Part IV: Family Ties

Nope, not the infamous Family Ties. It’s time for summary and analysis of Part IV of Andreas Kluth’s special report on mobility.


Nomadic technologies have affected our interpersonal relationships in that psychological closeness has become more important than physical proximity, and is an important factor for people trying to determine just who and what to pay attention to in a field of sensory stimuli. However, the erosion of weaker ties at the expense of stronger ties may be detremental to society as a whole. Kluth gives examples of how certain relationships manipulate technology in certain situations to enhance closeness, while other personal interactions are hampered by ever-present technologies. Concerns about privacy and etiquette are raised briefly.

Random Thoughts:

This portion of the report seems to have taken us back into the realm of policies and etiquette:  if technology has changed the rules of polite conduct, perhaps it’s time for a re-write of the rules? Swiss Army Librarian recently posted about some changes in his organization that are worth looking at.

We’ve now reached the part of the report where I start to sound like a bit of a Luddite, because I simply don’t understand the “always on” phenomenon. I don’t own a cellphone, because when I’m not home, I’m either at work, and you can call me here, or I’m having an adventure and I don’t necessarily want to be found! Thanks to various Web 2.0 applications, I remain close to the people I care about, even though I’m no longer near most of them. However, I also value the spaces and disconnects between conversations, because that means we’re all out having lives, gathering up experiences to talk about. If you’re always communicating, won’t you eventually run out of things to say?

No matter: our patrons don’t seem to think that way. Take a stroll through the Reference department and you’ll see screens full of Myspace, Facebook, and chat clients that people have figured out how to download, despite the fact that they technically shouldn’t be able to. They’re not coming to the library to connect with us, per se; they’re coming to the library to connect with each other.

This means that the ratio of “just in case” services to “just in time” services might have to be altered a bit. More computers, yes. But also, more electronic databases, more web applications, more outreach in the shiny box. That way, when they reach the limits of what the shiny box can provide, they have enough confidence in us to turn around and ask us a question. Or, as Kluth might say, we currently have “weak” ties to patrons, when what we need are “strong” ones.

I’m going to skip the privacy issue here, especially since our current policy covers the waterfront, librarywise. Both privacy and etiquette are, to a certain extent, matters of honor, and you simply can’t legislate or regulate patrons’ honor. I am proud, however, that librarians put thought into ways we can, ourselves, be pillars of professional honor.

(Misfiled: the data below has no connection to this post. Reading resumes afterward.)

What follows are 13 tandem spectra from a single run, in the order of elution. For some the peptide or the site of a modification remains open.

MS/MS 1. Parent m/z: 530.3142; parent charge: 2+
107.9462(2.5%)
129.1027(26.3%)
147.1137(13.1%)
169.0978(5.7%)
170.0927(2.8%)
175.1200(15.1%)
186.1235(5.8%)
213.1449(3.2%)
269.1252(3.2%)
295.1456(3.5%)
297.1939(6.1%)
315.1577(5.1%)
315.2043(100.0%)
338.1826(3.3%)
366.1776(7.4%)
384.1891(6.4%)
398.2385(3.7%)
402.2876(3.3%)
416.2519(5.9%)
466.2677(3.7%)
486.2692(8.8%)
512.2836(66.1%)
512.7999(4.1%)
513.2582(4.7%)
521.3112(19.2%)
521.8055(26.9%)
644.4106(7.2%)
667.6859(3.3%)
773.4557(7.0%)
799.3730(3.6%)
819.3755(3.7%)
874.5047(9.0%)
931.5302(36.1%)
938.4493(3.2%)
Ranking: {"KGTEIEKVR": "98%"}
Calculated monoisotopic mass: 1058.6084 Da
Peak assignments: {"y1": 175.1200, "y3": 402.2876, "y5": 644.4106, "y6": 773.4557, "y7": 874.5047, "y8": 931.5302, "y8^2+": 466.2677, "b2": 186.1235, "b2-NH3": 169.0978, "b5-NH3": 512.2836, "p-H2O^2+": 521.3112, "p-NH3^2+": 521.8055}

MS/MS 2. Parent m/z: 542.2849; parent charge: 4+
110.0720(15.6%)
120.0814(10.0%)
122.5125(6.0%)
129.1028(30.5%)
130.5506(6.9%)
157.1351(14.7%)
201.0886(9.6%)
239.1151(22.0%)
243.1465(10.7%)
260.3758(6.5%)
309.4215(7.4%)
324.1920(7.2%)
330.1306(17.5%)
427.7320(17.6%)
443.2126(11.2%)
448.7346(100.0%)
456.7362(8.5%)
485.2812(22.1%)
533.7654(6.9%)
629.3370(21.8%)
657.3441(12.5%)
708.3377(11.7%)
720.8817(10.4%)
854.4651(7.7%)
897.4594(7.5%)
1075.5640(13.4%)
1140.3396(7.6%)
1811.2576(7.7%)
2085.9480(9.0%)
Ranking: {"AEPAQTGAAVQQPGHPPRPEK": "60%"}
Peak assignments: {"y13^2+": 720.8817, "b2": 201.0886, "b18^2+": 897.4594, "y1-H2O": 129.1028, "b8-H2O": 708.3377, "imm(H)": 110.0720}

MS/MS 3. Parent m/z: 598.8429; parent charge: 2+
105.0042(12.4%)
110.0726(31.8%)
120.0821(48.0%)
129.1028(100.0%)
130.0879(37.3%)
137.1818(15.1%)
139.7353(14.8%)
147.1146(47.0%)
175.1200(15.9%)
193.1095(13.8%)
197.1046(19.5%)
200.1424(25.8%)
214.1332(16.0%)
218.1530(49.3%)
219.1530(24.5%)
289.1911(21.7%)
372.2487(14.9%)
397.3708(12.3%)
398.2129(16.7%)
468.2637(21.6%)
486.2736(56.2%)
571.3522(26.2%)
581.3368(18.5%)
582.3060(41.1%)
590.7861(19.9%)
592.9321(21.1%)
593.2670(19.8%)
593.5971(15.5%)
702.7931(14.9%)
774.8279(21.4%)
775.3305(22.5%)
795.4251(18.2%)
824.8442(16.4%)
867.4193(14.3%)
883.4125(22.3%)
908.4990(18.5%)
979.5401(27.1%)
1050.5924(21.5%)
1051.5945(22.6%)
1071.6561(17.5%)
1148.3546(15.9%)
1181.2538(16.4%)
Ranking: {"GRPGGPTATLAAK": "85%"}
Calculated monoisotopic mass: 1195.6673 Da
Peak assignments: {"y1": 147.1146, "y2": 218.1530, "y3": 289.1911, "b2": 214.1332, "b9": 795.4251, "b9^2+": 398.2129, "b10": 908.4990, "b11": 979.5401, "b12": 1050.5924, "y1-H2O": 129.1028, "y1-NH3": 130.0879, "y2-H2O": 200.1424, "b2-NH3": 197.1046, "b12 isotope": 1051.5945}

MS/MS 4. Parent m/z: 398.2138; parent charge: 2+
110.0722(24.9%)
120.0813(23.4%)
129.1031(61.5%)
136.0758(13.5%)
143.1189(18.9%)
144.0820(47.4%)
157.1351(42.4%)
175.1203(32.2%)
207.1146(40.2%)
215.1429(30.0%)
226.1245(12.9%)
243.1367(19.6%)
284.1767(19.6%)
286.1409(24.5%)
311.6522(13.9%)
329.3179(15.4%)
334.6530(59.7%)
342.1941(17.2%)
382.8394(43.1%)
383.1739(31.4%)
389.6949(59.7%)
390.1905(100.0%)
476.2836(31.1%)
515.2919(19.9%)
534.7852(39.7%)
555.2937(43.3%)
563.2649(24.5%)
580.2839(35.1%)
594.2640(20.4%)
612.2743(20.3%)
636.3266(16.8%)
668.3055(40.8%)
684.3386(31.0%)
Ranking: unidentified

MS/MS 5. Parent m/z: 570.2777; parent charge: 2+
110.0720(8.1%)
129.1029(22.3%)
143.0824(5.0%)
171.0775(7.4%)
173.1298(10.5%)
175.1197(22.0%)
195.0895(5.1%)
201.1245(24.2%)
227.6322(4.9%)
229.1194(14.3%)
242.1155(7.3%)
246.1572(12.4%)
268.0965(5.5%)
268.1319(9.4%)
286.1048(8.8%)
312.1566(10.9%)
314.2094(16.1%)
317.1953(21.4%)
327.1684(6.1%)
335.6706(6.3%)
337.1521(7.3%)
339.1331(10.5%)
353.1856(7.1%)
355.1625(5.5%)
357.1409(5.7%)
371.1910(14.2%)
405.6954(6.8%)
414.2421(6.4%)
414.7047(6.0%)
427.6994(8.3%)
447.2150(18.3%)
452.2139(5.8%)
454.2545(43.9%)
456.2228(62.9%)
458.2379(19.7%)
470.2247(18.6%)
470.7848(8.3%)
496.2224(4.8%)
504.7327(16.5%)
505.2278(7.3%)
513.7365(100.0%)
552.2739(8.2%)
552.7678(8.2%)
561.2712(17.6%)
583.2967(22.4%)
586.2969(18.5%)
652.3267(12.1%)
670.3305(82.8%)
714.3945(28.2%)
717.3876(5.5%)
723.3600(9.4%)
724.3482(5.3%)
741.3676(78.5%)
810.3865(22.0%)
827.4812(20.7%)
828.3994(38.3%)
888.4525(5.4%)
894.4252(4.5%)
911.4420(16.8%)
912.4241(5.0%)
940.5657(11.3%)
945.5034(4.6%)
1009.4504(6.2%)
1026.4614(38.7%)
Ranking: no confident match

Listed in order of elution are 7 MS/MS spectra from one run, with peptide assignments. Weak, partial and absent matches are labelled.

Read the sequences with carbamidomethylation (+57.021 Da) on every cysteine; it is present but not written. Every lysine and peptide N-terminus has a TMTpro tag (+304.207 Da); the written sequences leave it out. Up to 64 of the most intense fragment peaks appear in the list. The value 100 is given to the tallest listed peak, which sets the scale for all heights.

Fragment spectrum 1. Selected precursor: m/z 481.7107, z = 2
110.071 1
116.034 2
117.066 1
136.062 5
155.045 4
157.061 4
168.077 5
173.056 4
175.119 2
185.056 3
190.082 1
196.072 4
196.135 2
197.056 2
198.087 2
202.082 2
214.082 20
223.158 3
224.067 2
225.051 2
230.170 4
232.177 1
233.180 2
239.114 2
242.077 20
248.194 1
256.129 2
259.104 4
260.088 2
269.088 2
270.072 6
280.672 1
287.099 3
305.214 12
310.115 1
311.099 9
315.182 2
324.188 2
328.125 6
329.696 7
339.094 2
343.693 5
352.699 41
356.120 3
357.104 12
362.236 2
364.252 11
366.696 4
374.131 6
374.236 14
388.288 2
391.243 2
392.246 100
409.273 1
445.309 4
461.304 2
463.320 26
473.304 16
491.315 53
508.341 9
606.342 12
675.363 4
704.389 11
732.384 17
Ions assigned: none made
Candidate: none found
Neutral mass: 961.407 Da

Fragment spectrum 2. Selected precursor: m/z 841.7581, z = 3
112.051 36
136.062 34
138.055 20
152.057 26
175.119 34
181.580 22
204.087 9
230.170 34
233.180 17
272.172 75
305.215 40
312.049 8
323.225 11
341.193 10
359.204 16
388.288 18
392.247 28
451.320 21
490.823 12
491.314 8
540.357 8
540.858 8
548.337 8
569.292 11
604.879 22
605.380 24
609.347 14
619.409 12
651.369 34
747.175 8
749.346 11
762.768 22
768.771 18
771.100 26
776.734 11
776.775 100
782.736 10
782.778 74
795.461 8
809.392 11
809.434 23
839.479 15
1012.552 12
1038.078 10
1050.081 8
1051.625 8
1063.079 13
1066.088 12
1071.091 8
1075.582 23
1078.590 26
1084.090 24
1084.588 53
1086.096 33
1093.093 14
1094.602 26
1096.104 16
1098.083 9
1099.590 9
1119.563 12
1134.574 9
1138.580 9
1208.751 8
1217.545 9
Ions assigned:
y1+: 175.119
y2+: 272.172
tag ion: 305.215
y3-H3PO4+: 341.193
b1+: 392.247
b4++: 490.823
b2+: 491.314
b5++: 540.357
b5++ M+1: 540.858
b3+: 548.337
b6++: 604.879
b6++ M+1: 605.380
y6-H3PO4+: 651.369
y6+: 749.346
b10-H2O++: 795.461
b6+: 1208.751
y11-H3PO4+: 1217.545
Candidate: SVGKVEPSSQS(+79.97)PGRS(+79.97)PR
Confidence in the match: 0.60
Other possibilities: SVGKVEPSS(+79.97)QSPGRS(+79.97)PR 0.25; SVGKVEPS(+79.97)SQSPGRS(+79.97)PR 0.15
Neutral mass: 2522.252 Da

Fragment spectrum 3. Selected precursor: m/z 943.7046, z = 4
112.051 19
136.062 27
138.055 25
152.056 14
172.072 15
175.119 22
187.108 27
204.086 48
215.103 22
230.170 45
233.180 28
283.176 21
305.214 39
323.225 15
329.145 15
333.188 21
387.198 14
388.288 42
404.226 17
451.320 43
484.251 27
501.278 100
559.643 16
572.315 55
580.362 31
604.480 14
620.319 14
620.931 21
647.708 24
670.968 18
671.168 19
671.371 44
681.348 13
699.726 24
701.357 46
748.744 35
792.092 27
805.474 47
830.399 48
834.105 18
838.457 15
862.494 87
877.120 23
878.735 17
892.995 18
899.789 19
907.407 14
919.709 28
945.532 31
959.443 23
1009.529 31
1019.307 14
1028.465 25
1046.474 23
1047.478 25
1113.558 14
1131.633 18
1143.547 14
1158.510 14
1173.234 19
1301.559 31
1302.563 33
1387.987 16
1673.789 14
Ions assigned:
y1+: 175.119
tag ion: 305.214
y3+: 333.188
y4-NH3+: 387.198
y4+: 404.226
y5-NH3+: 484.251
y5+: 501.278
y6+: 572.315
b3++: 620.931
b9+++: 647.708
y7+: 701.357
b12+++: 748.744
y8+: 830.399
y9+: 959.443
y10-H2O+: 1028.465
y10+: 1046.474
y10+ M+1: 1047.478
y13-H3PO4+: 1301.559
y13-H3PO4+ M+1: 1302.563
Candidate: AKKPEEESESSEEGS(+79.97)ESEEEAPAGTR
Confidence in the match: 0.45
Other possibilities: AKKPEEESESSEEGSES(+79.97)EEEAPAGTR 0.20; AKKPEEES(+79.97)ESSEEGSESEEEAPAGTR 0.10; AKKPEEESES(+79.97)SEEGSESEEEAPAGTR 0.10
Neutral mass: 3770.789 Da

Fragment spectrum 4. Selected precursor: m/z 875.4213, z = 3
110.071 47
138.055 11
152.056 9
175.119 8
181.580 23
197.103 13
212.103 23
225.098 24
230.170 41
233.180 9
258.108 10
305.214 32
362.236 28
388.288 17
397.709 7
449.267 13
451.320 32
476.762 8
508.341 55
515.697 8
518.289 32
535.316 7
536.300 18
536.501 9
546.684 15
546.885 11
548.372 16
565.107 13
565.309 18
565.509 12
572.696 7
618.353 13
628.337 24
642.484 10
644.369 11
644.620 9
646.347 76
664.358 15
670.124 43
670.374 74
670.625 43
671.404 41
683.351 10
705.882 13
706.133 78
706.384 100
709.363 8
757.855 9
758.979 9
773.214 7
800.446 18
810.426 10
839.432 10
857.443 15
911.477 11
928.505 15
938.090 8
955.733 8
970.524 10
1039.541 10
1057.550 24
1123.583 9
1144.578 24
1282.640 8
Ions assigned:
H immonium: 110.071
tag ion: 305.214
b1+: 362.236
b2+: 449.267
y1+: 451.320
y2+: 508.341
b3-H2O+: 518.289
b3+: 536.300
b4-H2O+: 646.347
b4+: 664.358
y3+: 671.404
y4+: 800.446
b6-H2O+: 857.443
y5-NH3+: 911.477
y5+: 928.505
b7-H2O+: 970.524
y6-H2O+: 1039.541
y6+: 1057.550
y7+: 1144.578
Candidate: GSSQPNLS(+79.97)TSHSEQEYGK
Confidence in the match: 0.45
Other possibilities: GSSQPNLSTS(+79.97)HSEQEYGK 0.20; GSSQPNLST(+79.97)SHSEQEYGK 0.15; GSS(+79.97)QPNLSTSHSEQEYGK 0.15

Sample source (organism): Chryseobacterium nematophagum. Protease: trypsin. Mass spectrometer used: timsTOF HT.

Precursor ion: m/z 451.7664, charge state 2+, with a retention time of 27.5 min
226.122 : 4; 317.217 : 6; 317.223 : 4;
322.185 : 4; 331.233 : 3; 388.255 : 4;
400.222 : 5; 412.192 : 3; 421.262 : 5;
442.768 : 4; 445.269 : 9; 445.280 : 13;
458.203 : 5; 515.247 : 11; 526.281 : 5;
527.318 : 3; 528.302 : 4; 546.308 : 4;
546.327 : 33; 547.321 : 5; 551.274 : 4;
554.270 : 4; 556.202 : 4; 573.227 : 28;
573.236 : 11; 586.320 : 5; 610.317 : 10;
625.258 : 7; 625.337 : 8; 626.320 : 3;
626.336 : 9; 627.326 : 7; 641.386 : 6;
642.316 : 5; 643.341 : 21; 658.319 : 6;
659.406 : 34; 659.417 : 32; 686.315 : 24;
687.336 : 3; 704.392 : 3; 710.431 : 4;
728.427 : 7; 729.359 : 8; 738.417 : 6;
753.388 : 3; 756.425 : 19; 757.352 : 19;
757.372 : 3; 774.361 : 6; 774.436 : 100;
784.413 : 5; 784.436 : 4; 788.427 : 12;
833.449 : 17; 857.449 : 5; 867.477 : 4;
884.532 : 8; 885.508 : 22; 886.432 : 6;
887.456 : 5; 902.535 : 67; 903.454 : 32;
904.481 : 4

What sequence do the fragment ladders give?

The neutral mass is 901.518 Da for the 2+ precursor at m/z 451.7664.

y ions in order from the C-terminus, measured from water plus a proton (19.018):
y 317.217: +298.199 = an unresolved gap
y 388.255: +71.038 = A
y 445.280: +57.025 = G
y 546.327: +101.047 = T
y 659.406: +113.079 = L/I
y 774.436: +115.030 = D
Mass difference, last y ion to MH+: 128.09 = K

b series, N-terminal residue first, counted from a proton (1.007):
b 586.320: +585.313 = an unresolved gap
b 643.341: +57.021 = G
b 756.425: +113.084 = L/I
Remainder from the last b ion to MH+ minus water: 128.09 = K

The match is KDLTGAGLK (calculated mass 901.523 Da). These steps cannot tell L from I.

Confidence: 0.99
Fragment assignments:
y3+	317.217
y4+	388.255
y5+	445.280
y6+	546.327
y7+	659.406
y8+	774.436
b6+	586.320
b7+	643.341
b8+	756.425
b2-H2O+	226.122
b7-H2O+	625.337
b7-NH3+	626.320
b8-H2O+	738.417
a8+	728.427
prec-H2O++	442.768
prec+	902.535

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  1. Don said,

    May 2, 2008 at 11:42 am


    There couldn’t be a truer statement then:

    “Or, as Kluth might say, we currently have “weak” ties to patrons, when what we need are “strong” ones.”

    This is exactly what worries me most about the current state of library affairs. A room full of customers, no engagement.

    An administrator’s dream? Who needs staff when we have customers?

    Until that $100 pc comes along (or in these inflationary/recessionary times, the 2K paycheck) …

    Seriously, there has to be a way to market a roomful of customers – the boss in my old shoe store would know how. Product placement? As Borders integrates the cds with the books with the dvds etc etc. Isn’t there something shiny we can use to catch their eye? A food refreshment cart on wheel with coffee and highballs?

    Lord, help me, are our days truly numbered “down to a precious few,” to quote Mr. Brecht?

    How do we make the weak connection strong?

    I think I know the answer but I believe it is antithetical to prevailing philosophy.


  2. LAV said,

    May 2, 2008 at 12:27 pm

    What I’ve discovered is, it’s helpful if somebody comes to you with a question like “How do I solve this problem in this social networking application?” and you either know the answer, or know how to find the answer, or really take a good crack at it and demonstrate your willingness to find the answer. Then they have confidence about asking you about other stuff.

    It’s just like answering an art question, or finding an engineering standard. The difference is, the people who want those things come to us because they believe we can find it after they haven’t. They believe that because, traditionally, that’s what librarians do. The trick to building strong relationships with nomads, I’m thinking, is demonstrating competence in answering questions about web 2.0 technologies. That means everybody – not just “the young librarians” or “the Web 2.0 librarian.”

    Was that going too far? I know not everybody is gonna be on board, and I’d hate to kick somebody out of his/her comfort zone…still, I’m not thrilled about engineering standards, and yet, look how much better I get every time I handle one. ;)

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